TF12 antibody targets EGP-1 expressed in epithelial cancer: Immunomedics

Immunomedics, Inc. (Nasdaq:IMMU), a biopharmaceutical company focused on developing monoclonal antibodies to treat cancer and other serious diseases, today announced that TF12, in combination with radiolabeled peptides, produced specific, fast, high-contrast imaging and pretargeted radioimmunotherapy of epithelial cancers that include cancers of the prostate and the ovary.

Pretargeting is a novel method developed by IBC Pharmaceuticals, Inc., the Company's majority-owned subsidiary, for delivering radiation or drugs to tissues of interest in 2 steps. The first step involves the administration of a bispecific antibody that targets the tissue of interest. Unlike conventional antibodies which attach to one receptor, bispecific antibodies have been engineered to contain an additional binding site. The presence of a second binding site in a bispecific antibody allows the delivery of radioisotope or drug to take place later in the second step using a small peptide recognizable by the antibody. The advantage of pretargeting is to improve the signal at the tumor relative to the background, or selectively increase the amount of the therapeutic in the tumor.

TF12 is a bispecific antibody constructed using the Company's patented Dock-and-Lock (DNL) protein engineering platform technology. It specifically targets the epithelial glycoprotein-1 antigen (EGP-1 or TROP-2) expressed in many epithelial cancers and has been reported to internalize when bound.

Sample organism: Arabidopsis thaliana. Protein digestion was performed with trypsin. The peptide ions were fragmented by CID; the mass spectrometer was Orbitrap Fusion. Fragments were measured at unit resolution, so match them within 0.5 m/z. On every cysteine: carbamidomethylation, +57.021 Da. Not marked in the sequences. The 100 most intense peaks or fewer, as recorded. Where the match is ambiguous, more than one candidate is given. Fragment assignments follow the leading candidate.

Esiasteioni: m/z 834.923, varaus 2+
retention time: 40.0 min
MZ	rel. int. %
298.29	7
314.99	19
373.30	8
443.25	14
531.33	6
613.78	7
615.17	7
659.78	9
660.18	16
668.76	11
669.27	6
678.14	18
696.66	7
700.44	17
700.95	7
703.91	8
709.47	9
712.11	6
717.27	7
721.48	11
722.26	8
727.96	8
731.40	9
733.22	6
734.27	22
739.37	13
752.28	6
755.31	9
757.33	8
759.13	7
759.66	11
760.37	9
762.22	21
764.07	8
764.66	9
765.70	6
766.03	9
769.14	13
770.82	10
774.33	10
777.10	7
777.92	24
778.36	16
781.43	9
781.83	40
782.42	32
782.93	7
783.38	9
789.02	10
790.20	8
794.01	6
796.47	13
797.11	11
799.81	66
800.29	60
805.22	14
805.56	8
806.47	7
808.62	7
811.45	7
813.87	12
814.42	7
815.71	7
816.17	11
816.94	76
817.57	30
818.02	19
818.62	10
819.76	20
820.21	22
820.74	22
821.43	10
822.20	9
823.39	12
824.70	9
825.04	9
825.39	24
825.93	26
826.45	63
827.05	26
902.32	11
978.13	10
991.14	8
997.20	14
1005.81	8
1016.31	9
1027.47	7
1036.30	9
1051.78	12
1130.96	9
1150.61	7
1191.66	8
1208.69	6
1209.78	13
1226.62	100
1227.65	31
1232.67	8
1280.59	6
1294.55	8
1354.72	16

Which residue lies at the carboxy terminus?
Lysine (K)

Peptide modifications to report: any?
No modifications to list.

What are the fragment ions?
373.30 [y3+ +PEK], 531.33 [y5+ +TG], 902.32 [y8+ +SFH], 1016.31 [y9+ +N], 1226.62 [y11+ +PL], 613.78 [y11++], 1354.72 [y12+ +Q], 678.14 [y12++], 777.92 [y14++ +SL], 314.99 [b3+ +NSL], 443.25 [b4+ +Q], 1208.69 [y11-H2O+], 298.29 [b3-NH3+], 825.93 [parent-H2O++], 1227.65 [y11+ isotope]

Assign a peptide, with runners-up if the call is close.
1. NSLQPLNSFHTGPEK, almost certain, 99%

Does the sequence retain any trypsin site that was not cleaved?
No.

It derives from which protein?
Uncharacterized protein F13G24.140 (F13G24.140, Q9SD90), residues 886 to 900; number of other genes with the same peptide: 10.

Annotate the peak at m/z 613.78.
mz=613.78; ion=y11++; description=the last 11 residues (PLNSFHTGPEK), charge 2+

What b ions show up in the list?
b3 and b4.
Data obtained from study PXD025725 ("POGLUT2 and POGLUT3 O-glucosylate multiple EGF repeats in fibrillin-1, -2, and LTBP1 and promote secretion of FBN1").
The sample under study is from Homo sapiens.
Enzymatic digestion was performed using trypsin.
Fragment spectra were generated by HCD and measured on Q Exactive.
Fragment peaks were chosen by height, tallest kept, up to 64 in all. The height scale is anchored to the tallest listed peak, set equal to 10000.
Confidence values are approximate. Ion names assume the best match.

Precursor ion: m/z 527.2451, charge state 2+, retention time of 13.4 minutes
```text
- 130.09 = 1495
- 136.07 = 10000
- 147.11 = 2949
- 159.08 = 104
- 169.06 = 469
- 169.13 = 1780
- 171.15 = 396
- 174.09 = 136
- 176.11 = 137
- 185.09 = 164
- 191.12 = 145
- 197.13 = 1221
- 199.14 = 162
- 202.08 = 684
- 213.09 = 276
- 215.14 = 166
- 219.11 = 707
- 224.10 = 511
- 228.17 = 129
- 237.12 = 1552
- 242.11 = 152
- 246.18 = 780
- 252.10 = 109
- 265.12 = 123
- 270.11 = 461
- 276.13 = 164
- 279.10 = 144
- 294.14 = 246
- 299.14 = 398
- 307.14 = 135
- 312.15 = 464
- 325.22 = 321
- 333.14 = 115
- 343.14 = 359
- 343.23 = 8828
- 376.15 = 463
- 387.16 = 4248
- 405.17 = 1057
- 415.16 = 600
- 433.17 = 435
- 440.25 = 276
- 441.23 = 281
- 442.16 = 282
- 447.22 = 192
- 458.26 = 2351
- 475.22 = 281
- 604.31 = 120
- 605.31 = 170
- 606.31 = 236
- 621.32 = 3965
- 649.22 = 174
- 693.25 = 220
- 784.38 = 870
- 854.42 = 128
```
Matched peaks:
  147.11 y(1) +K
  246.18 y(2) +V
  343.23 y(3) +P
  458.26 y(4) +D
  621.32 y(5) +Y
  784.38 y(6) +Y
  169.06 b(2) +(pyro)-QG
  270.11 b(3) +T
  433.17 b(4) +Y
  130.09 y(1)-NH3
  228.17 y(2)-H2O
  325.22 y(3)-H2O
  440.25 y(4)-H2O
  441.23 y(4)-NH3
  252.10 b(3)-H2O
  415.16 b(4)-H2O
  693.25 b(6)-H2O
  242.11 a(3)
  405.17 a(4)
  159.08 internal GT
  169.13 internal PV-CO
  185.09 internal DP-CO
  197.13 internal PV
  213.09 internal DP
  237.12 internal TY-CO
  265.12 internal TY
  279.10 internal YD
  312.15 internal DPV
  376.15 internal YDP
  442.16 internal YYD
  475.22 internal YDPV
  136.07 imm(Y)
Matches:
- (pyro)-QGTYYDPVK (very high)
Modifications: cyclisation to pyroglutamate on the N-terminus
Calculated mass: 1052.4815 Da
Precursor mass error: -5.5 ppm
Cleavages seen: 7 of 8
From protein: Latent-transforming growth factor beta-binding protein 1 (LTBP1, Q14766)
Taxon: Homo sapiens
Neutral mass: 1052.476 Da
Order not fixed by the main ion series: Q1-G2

In a mouse model of human prostate cancer, biodistribution studies showed that TF12 in combination with an indium-111-labeled peptide produced excellent tumor-to-blood ratios as early as 2 hours after injection of the radiolabeled peptide.  In addition, the tumors were clearly visualized in a PET scan within 1 hour of the peptide injection with minimal activity in the kidneys.  More importantly, pretargeted therapy with TF12 enhanced median survival to 89 days compared with 67 days from the control groups. 

Separately, in a presentation given earlier at the same annual meeting, preclinical results from studies using TF12 for the pretargeting of ovarian cancer were reported. TF12 labeled with iodine-125 had maximum tumor uptake at 2-6 hours. By 24 hours, when blood concentration was sufficiently reduced for pretargeting, tumor uptake remained 3-fold higher.  Under pretargeting conditions, biodistribution studies in mice showed that tumor localization occurred at 3 hours, which was retained at 24 hours after peptide injection.  At 3 hours, tumor/nontumor ratios were 112 +/- 30, 56 +/- 21, 708 +/- 340 for liver, spleen and blood, respectively.

"In light of the fact that EGP-1 internalizes when bound by an antibody, we are pleased that high tumor uptake and retention of radioactivity was observed in the two cancer models using TF12.  This pretargeting system has the potential for use in the imaging and therapy of epithelial cancers with radionuclides and drugs," commented Cynthia L. Sullivan, President and CEO.

SOURCE Immunomedics, Inc.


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